Overall, I liked learning the Critical Response Method, and will most likely use it in the future, as it is a well organized method of critique.
 

How might technological literacy shape your work?

May 12, 2010
I believe that technology is an increasingly important aspect to our developing society. Today, more than every, technology is being used as a means of communication, representation, and even transportation (in terms of imagery). Professionally, technology is used as a very effective marketing tool. Social networking web sites like facebook, twitter and linkedin are being used to connect professionals, allow individuals to market themselves or business and to explore new communities and possi...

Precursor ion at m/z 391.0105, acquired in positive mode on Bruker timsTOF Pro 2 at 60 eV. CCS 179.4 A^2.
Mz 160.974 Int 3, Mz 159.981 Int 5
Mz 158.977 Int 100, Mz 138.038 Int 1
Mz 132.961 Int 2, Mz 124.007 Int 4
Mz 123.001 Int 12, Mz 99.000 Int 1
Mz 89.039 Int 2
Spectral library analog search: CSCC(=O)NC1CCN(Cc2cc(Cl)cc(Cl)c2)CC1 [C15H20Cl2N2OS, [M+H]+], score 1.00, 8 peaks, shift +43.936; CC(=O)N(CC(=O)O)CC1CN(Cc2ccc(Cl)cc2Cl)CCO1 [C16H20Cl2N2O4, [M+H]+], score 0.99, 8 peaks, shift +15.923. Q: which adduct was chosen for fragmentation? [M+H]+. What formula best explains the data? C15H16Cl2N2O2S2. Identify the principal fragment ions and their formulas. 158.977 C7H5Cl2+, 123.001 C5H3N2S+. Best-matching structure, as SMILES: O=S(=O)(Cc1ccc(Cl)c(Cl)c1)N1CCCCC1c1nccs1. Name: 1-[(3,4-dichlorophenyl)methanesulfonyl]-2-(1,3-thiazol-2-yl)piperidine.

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How does your proposal address the essential questions of your backward design process?

May 12, 2010
The use of the 'backward design' model was a great tool when planning my project for the Peabody School. I thought it was an interesting approach (which I had used before) in order to begin with my goals, and work backward to secure the process of the project.

When I was first put into contact with the Peabody School, I was asked to conceptualize a Legacy Project for the 8th grade class. What the school representatives meant by "legacy" was a project that the students would make and leave to t...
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Community Day of Scholarship Reflection